Bolivia market overview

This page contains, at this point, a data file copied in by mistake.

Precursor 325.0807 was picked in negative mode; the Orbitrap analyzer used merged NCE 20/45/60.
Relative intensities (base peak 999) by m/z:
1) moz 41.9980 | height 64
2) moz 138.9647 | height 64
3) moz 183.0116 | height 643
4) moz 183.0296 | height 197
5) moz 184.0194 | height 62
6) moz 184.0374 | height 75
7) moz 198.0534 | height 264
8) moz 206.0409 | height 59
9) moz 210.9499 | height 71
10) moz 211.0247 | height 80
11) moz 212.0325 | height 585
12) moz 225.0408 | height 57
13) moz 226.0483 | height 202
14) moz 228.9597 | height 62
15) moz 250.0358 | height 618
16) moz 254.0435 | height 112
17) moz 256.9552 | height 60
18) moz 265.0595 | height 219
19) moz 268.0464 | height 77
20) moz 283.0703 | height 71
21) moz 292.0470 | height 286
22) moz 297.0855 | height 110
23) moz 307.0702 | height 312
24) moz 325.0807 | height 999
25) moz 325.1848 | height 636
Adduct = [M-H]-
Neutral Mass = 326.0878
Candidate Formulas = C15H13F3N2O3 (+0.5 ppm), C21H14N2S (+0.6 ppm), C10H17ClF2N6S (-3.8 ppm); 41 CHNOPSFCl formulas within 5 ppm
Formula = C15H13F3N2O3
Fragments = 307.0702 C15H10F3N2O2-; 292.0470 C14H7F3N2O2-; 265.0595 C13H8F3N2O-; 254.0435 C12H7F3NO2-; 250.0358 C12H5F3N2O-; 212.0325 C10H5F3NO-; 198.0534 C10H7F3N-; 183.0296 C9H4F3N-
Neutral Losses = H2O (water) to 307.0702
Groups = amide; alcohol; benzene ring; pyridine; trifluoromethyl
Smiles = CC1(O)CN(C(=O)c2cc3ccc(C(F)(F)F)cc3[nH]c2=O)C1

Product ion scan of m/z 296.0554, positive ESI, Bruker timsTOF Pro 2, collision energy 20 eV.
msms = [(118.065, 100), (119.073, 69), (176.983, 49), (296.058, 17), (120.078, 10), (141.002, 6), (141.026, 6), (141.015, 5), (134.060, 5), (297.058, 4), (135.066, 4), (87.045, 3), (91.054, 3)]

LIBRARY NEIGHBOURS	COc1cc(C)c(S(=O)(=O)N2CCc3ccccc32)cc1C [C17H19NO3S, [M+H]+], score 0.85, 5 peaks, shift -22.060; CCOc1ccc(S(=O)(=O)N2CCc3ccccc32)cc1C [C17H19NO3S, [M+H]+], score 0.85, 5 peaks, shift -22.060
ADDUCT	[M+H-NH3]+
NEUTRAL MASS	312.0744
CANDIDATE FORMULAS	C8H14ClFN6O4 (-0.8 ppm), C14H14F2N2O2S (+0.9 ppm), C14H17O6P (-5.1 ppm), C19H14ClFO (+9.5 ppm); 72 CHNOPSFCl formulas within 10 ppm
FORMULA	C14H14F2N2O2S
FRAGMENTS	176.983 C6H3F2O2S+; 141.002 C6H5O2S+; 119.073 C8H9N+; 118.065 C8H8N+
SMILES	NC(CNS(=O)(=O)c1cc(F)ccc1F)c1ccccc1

Bolivia’s state-owned companies dominate the country’s resource-dependent economy and play a major role in the allocation of resources and investment priorities. Historically, the large role played by the state, coupled with periodic bouts of political turbulence and waves of nationalisations in strategic sectors, such as oil and gas, energy and telecoms, have crowded out private investment.    These dynamics feed through to the country’s legal community. While the legal market is settled, the firms are proven experts in the kind of flexibility required to maintain profitability. Law firms’ strongest practice areas are typically natural resources, arbitration, regulatory and labour law, and resources are routinely moved from one practice area to another as demanded. Indeed, senior partners can maintain their positions in the marketplace precisely because of their ability to react to the sweeping and recurring changes in the Bolivian economy with flexibility and aplomb. Younger partners are more able to focus on specific areas, but general corporate expertise is a requirement just to reach partner level in Bolivia. Across the market, the absence of large flows of foreign investment and relative scarcity of complex or cross-border legal work has ensured the legal community is relatively small compared to some other small countries in Latin America. None of the leading firms in our list has a headcount of over 40 lawyers, for example, and most are based on a traditional, family-led structure characterised by a handful of related partners occupying most, if not all, senior positions. Such a model has clearly served these firms well for decades. The average age of firms on our list is 55 years; rising to 63 years when Ferrere, a Uruguayan firm that entered the market just over a decade ago and is the country’s only foreign player, is exempted. Nevertheless, there are signs of modernisation taking place in the market. A fall in the price of natural gas, on which Bolivia is heavily dependent, has led the government to soften its approach to the private sector, which has helped bring new work to law firms. Moreover, firms are re-evaluating their structures and processes to remain competitive and retain scarce talent. Consequently several firms have engaged management consultants to help develop clear, structured career paths for junior members of the firm, while at the partnership level, some are rethinking their equity ownership or introducing new categories of partner. Only a small group of firms have an international outlook, but those with a cross-border focus tend to have lawyers who have spent time in universities and law firms overseas. Client portfolios dominated by foreign investors also influence their approach to legal services.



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